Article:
Illustrations depicting Waldensians as witches in Le champion des dames, by Martin Le France, 1451.
Waldensian believers were identified by the Roman Catholic church hierarchy as heretics. A crusade was launched against them in 1487 in three principalities in the southwestern Alps: Dauphink, Savoy, and Piedmont. According to the most reliable sources for this crusade, about 160 Waldensians were killed.
References to Waldensians can be found in Western Europe from the 12th to the 16th century, when some became Calvinists. Their original resistance to Catholicism stemmed from their application, denied by the church, to preach. Episcopal license based on adequate training was necessary for either the monito, moral exhortation that could be practiced by members of religious orders, or in some cases, laypersons, or praedicato, dogmatic teaching reserved for ordained clergy.
In spite of a tradition that traces Waldensianism back to the early church, the movement seems to have started with a wealthy merchant in Lyon, Valdesius, in 1173. He heard a street preacher, who urged the value of voluntary poverty as a means of salvation, and after confirming the message with local clergy, he gave away his goods. His selfimposed mission was public: he gave away money on the street and talked to passersby about why he had done so. As a result, by 1177 he had founded a community of like-minded followers. They had portions of scripture translated from Latin into the vernacular, and began to recite verses publicly.
The merchant and his community attended the Third Lateran Council in 1179, where their lay “order” was approved, but they were instructed not to preach unless asked to do so by local clergy. They were again warned not to preach at the Council of Lyon in 1180-81 by the archbishop and the cardinal legate. The Waldensians refused to obey the hierarchy, instead claiming a higher duty imposed by God. As a result they were excommunicated and expelled from Lyon sometime between 1182 and 1184. At the Council of Verona in 1184 they were listed among heretics such as the Cathars. The canon condemning them specifically excommunicated all who preached publicly or privately without permission from the clergy.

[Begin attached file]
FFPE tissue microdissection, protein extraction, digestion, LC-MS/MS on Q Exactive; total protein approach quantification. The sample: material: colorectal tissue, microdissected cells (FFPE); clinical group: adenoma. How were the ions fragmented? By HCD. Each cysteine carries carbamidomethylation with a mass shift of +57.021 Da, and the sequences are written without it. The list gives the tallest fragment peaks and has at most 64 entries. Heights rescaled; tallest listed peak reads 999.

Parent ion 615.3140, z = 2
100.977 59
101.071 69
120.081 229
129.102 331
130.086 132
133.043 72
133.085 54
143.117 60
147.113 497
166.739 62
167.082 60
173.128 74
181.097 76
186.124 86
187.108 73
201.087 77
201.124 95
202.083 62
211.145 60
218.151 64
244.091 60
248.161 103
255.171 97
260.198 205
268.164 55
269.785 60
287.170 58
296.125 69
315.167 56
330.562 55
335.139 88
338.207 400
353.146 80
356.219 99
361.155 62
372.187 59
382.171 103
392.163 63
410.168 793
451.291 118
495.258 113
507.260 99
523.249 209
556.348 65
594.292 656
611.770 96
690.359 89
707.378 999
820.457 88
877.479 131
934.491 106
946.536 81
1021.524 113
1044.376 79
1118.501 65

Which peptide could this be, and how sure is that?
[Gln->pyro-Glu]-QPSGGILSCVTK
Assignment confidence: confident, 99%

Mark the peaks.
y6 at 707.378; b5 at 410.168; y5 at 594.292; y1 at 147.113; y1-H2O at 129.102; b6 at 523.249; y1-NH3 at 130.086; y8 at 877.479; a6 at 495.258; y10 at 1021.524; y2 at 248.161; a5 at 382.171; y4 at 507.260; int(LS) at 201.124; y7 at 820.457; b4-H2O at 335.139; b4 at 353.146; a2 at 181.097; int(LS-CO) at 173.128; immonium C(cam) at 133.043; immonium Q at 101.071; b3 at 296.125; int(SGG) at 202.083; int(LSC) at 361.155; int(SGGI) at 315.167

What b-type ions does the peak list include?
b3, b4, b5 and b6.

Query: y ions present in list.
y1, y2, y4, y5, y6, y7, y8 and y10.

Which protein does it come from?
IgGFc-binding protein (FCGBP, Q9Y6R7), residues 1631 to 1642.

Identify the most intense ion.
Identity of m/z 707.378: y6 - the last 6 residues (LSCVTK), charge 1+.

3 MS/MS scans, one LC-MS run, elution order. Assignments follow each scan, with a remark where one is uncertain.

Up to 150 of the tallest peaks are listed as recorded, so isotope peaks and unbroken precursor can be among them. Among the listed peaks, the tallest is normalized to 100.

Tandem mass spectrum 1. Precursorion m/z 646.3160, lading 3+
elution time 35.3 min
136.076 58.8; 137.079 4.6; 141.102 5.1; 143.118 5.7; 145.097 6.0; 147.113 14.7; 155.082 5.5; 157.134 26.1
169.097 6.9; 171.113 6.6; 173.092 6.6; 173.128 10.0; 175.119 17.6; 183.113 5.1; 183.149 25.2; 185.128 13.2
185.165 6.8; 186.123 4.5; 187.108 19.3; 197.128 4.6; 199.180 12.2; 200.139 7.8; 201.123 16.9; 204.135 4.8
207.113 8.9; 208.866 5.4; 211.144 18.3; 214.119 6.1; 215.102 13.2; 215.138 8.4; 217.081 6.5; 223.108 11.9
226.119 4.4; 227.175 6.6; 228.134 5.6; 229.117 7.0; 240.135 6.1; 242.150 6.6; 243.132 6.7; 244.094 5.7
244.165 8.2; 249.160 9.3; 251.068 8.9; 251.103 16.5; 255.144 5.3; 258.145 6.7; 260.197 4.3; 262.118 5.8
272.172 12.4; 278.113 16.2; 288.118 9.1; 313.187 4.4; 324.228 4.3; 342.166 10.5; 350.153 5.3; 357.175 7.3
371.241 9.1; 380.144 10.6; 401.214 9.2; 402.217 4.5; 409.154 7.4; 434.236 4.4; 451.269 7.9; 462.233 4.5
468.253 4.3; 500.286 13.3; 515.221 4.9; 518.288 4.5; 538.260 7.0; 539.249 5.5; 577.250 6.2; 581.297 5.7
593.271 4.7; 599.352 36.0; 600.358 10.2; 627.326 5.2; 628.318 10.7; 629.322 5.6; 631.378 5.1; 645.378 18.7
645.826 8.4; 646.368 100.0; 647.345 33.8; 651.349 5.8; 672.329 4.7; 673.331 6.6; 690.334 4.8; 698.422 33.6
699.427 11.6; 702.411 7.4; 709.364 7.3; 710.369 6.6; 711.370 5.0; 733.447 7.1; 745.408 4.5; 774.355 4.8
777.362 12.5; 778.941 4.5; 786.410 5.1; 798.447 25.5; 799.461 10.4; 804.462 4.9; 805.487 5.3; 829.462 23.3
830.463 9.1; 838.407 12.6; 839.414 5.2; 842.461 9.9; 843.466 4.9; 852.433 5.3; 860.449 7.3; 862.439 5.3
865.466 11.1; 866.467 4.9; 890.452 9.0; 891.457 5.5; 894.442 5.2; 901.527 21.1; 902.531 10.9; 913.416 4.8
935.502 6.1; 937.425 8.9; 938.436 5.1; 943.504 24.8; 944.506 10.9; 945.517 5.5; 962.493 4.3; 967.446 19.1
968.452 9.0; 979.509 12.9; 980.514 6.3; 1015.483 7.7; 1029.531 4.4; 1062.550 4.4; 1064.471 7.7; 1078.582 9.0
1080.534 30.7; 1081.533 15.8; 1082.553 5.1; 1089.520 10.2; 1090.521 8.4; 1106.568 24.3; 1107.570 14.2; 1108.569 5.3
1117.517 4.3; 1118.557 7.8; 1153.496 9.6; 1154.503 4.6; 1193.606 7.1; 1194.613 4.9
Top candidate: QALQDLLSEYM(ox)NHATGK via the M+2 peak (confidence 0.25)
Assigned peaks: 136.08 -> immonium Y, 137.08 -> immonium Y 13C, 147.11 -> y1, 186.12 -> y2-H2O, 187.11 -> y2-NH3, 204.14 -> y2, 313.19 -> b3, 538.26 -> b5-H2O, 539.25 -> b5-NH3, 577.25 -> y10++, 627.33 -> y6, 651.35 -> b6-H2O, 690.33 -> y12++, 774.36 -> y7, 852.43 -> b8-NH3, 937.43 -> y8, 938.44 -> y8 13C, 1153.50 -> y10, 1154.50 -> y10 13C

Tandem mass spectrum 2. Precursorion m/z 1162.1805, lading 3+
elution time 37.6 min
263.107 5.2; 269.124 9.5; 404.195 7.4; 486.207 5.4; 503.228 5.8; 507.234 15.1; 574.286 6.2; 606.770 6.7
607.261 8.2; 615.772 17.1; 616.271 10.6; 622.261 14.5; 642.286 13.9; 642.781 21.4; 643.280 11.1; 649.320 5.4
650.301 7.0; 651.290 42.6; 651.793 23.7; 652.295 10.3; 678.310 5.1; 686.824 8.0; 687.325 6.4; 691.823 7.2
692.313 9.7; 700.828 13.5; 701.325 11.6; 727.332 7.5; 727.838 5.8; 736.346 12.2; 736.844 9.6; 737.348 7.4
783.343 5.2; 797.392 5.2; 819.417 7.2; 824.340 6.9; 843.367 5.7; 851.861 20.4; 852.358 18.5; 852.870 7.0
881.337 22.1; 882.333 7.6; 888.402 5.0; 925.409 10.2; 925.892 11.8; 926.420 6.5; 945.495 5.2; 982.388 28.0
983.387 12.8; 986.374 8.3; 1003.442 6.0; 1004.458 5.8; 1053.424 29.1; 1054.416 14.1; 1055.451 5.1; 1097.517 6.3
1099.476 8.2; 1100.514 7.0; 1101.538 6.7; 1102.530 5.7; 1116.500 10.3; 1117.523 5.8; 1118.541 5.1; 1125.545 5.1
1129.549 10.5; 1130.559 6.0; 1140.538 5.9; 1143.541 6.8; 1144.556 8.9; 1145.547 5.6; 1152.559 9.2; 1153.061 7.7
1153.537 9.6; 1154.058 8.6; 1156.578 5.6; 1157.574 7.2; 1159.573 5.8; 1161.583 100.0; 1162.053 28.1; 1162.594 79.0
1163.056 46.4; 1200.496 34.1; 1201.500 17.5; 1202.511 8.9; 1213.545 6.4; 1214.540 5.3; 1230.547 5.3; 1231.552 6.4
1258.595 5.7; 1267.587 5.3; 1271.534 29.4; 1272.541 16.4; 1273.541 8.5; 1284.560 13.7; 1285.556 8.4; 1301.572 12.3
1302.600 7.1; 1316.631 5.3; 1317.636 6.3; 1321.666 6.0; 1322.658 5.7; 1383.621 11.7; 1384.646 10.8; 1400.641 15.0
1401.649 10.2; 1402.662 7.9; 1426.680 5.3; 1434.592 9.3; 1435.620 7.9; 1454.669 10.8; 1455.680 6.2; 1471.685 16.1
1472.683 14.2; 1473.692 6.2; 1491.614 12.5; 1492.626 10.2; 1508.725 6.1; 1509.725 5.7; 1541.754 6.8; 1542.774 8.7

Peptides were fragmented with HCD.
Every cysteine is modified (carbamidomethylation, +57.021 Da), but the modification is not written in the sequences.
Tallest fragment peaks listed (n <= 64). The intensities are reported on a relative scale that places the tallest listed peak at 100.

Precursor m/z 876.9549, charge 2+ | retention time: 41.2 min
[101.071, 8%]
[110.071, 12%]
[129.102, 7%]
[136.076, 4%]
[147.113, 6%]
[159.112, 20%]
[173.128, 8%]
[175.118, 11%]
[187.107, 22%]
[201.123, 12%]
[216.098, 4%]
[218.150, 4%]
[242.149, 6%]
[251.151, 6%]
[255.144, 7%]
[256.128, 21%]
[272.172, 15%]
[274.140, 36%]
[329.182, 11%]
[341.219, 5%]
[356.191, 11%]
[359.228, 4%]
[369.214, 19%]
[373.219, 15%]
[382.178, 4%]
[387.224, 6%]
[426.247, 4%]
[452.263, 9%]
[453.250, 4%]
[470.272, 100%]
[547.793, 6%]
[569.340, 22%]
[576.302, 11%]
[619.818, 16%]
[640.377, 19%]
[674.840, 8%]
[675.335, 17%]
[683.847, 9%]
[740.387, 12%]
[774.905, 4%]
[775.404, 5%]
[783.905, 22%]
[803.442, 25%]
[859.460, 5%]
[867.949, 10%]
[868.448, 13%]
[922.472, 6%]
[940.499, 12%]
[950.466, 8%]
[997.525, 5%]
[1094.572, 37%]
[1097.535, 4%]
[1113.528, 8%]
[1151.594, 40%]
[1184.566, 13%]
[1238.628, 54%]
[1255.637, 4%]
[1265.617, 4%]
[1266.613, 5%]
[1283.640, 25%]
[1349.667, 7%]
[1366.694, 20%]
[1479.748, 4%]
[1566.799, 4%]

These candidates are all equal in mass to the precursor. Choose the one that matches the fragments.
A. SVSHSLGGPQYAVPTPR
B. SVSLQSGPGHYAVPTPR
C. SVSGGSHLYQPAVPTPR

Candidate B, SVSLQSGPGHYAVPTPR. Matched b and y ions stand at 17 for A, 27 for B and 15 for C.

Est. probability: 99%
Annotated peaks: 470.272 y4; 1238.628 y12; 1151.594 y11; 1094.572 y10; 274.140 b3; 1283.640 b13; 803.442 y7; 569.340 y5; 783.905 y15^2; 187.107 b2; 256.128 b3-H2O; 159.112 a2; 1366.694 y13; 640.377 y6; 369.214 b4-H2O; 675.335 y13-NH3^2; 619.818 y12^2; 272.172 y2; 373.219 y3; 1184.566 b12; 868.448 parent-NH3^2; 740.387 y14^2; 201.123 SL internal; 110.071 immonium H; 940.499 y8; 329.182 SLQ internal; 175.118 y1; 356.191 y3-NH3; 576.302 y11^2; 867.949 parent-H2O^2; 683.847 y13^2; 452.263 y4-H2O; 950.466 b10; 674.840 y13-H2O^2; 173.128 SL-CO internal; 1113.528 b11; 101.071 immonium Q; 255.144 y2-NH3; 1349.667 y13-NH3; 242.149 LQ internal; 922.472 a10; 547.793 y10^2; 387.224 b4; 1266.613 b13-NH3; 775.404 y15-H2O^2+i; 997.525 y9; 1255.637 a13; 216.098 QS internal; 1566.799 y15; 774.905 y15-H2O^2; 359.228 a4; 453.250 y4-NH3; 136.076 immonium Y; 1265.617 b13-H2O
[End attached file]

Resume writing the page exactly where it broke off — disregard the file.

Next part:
The Waldensians were forced to emigrate, and became concentrated in Provence (southern France) and Lombardy (northern Italy), where they preached against the Cathars. In spite of Rome’s concern with the rise of Catharism in these regions, the Waldensian preaching of Catholic doctrine continued to be anathematized as disobedience, and disobedience as heresy. Some Waldensians did preach the Donatist heresy that the sinfulness of the priest disqualified him for office, but even here, the issue was one of authority rather than of theology.
Valdesius died in c.1205. Some of his followers were apparently converted back to orthodoxy by Bishop Diego of Osma, who had brought St. Dominic to southern France. He debated with the new sect in 1207 at Pamiers. Like the Cathars, the Waldensians became a focus for the Inquisition, which replaced the Albigensian Crusade as the papal response to heresy. In 1487-88 the inquisitorial process was followed by a crusade indulgence granted to those who hunted down Waldensian believers in the duchy of Savoy and the principalities of Piedmont and Dauphink. A disputed number of heretics were killed, others were captured and fined. Those who agreed to abjure their faith were readmitted to the Orthodox Church at a ceremony held before the cathedral at Embrun on 27 April 1488.
Penances of various kinds were imposed as a condition of absolution, including the wearing of a yellow cross sewn into the clothes. Some heretics were allowed to buy back confiscated land or pay to have the penance revoked. Money was also collected from Catholic individuals and communes which had sheltered the Waldensians. In 1507 the conduct of this crusade and the penalties imposed on the heretics came under review, first by a papal commission, and then by an ecclesiastical court at Paris. The Waldensian Alpine communities were represented by lawyers who were able to obtain a judgment in their favor in 1509.
Waldensians who fled the diocese of Embrun for southern Italy were persecuted by the Inquisition in 1560 as a result of having called in Protestant ministers. Soldiers were called in to arrest and execute Waldensians, about 84 of whom had their throats slit. Other marginally heretical groups who did not become targets of full-scale crusades include the Humiliati, Publicani, and Patarenes.